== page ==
The college decision for Conor has been made. It's Centre College
in Danville, Kentucky. The designation that is the title of this piece comes from a slogan at Centre. C6H0 reflects Centre's basking in the long ago glory of a 1921 win against the undefeated Harvard football team, 6-0. The New York Times
later called it "Football's Upset of the Century." Seems like living in the past to me. At the same time it seems to be handled in a good spirit of fun.
This got me thinking about graduation and the way we handle things in the public sphere -- particularly related to urban areas and public education. There is often great groaning and wringing of hands related to graduation rates in urban communities -- particularly low income communities. Now urban schools are important -- and they are also not perfect. They are also not the Savior. They cannot solve the problems of why young people don't go to or finish high school. In our public life, it seems that we like to find a scapegoat -- and if kids aren't finishing high school and are getting in trouble -- it's obviously the fault of the school or teachers (or whomever). It is my belief though that schools can't solve these problems for us -- they are part of the solution -- with all of us -- but they are not the solution, itself. Even if we wanted them to be (which we seem to want) it just won't work. Not because there aren't good dedicated teachers -- not because there aren't people who care. It's because young people don't come to school unshaped by family and community. The solution is a community and a family one -- even more than the school.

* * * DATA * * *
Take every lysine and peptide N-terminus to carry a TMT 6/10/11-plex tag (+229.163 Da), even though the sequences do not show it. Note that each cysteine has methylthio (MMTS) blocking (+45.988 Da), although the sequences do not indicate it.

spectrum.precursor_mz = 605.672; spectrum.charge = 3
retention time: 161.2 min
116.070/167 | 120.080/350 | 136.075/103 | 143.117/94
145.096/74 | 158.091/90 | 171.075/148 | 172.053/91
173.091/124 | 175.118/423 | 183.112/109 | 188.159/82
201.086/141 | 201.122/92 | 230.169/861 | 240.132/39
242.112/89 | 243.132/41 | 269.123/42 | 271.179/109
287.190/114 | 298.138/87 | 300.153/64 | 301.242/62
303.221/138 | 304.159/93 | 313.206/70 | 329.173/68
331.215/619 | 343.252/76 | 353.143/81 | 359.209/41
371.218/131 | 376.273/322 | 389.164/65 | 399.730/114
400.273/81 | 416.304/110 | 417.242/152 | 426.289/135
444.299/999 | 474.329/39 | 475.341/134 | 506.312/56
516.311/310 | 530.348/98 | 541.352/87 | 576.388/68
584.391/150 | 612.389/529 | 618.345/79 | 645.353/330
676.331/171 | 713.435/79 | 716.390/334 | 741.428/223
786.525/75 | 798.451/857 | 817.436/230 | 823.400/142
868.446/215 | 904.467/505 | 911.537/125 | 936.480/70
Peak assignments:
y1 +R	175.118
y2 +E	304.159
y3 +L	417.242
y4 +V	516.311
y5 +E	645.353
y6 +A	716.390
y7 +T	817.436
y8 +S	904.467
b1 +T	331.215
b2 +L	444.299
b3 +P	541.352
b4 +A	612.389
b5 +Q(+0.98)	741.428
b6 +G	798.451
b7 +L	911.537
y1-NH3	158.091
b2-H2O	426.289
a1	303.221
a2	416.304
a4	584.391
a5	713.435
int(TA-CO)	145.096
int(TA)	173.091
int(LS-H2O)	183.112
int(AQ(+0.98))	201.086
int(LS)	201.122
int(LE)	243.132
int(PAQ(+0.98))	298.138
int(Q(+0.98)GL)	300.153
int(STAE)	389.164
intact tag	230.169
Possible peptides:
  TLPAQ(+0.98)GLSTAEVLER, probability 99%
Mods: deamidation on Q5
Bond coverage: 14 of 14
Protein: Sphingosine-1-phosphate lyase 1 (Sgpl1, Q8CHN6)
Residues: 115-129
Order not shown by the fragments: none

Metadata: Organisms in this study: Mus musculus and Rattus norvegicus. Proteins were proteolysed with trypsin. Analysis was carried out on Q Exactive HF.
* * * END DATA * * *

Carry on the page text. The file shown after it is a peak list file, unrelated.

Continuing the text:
My brother Alan is a public high school principal in Chicago at Lindblom Math & Science Academy
. It's a very fine school. He and his staff and students are really doing a great job there. It is what a public school should be. I think that there are a lot better things going on at public schools than the larger public perception would lead one to believe. It seems to me that we blame teachers and schools for problems that we have been unwilling to solve as a society.
So...I would like to remark on one thing I think communities, congregations and other groups can do to help. That is to celebrate those in our communities that are graduating from high school. A couple of months ago I was part of a group of clergy that was invited to meet with Dr. Eugene White the Indianapolis Public Schools Superintendent. At that meeting he asked the gathered clergy to challenge our congregations to "adopt" the neighborhoods around our church buildings. I remember thinking that we at Broadway are already there.